Thursday, August 30, 2012

New fiber analysis results in WM3 case

Posted By on Thu, Aug 30, 2012 at 11:09 AM

Blake Hendrix, attorney for Jason Baldwin, has forwarded a copy of a letter he and co-counsel John T. Philipsborn sent to Second Judicial District Prosecutor Scott Ellington two days ago outlining the results of some of the most extensive fiber-analysis ever conducted on materials collected during the investigation of the murders of three 8-year-old boys in West Memphis in May 1993.

Fibers from the case were analyzed by forensic chemist Dr. John Goodpaster of Purdue University, Christopher Bommarito, formerly of the Michigan State Police Crime Laboratory, and criminalist Max Houck, formerly of the FBI crime lab and FBI trace evidence collection.

In short, the new fiber analysis found that fibers found at the crime scene which were determined to be "microscopically similar" to fiber samples collected from the homes of Jason Baldwin and Damien Echols — and later used as evidence against them at trial — are actually not similar to the collected samples. Or, as Hendrix and Philipsborn put it in the letter to Ellington: "The bottom line is that in 2012, three forensic scientists have looked at the fibers made available by the Arkansas State Crime Laboratory, and all three applied their expertise to the fiber evidence review. They demonstrate that the initial opinions expressed, which became part of the State's case, were wrong. The questioned fibers examined in 2012 should have been clearly described as unrelated to the fibers that were taken from the Echols and Baldwin residences during the investigation."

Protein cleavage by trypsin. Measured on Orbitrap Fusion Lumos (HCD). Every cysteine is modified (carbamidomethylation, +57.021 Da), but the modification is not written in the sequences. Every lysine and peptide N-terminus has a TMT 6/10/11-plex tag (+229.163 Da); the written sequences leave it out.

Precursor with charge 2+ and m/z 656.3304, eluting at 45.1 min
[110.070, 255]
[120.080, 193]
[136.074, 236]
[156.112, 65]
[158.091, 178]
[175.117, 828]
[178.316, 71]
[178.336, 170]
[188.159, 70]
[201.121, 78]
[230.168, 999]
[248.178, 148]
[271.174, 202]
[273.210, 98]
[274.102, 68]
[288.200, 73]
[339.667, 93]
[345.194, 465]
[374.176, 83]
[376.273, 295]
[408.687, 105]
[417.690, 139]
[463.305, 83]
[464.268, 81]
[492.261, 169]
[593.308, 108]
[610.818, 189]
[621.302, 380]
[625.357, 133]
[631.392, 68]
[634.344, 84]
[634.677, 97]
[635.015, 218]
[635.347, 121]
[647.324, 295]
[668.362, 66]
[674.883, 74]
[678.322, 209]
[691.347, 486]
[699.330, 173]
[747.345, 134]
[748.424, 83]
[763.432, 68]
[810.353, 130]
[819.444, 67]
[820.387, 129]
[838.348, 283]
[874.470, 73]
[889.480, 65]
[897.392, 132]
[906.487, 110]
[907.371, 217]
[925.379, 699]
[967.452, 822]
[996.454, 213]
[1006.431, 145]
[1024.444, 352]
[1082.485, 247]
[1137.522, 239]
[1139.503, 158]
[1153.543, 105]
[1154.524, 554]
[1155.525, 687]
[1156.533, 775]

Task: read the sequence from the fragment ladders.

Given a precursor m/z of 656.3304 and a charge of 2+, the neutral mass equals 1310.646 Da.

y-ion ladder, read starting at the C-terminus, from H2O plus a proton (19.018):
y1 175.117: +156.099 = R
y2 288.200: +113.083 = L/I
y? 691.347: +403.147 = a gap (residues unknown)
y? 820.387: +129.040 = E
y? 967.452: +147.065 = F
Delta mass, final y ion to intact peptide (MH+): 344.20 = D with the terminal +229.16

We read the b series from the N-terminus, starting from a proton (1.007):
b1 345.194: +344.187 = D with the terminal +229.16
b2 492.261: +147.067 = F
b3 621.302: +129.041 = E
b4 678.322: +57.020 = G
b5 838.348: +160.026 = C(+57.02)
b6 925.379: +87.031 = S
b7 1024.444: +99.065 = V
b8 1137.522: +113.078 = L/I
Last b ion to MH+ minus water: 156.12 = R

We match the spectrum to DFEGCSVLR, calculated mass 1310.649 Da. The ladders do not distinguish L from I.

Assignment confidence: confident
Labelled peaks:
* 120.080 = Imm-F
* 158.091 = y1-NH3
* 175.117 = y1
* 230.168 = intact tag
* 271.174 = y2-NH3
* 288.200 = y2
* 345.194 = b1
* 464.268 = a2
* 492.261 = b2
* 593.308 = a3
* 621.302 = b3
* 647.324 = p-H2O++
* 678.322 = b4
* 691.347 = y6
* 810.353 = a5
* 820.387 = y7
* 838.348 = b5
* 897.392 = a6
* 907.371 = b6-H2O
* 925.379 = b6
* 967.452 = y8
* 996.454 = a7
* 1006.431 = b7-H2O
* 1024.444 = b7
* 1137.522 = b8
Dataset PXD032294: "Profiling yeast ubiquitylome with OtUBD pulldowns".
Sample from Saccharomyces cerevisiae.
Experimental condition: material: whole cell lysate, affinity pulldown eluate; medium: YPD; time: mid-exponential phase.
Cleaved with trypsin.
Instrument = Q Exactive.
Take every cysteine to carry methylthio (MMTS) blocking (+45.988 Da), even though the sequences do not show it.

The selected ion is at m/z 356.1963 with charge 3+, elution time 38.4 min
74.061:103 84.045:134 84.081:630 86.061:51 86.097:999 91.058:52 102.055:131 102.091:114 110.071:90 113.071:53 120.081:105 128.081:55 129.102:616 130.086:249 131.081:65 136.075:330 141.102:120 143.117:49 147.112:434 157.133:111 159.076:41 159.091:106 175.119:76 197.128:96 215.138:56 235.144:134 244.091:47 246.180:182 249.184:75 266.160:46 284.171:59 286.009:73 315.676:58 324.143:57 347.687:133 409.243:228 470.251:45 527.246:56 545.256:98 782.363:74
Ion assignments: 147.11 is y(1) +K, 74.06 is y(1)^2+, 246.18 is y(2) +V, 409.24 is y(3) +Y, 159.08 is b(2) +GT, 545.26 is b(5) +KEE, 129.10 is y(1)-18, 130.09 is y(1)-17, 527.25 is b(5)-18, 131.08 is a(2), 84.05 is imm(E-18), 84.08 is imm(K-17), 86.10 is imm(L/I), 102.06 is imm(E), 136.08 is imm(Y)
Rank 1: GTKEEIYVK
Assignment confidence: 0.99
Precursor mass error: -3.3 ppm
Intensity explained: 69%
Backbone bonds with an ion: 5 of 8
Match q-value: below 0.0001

You can read the letter to Scott Ellington and the report by Dr. Max Houck here: Baldwin_fiber_evidence.pdf

Tags:

Favorite

Speaking of West Memphis Three

Comments (19)

Showing 1-19 of 19

Add a comment

 
Subscribe to this thread:
Showing 1-19 of 19

Add a comment

More by David Koon

  • ACLU, HRC, Ark. Trans Equality Coalition decry anti-trans bills

    In a press conference on the steps of the Arkansas State Capitol this morning, representatives of the Arkansas Transgender Equality Coalition (ARTEC), ACLU of Arkansas and a transgender pioneer spoke out against a number of anti-trans and anti-LGBT bills working their way through the state legislature. Citing the economic and political fallout for North Carolina over their "bathroom bill," the groups say the bills will harm the Arkansas economy.
    • Mar 20, 2017
  • A Q&A with Chef Matt Cooper of Bentonville's The Preacher's Son

    On being an actual preacher's son, his gluten-free menu and more.
    • Mar 16, 2017
  • If it ain't broke, don't fix it

    Home-cooking winner Homer's enters its third decade of dishing up meat 'n' three.
    • Mar 16, 2017
  • More »

Readers also liked…

Most Shared

Visit Arkansas

Forest bathing is the Next Big Thing

Forest bathing is the Next Big Thing

Arkansas is the perfect place to try out this new health trend. Read all about the what, why, where and how here.

Most Viewed

Most Recent Comments

Blogroll

 

© 2017 Arkansas Times | 201 East Markham, Suite 200, Little Rock, AR 72201
Powered by Foundation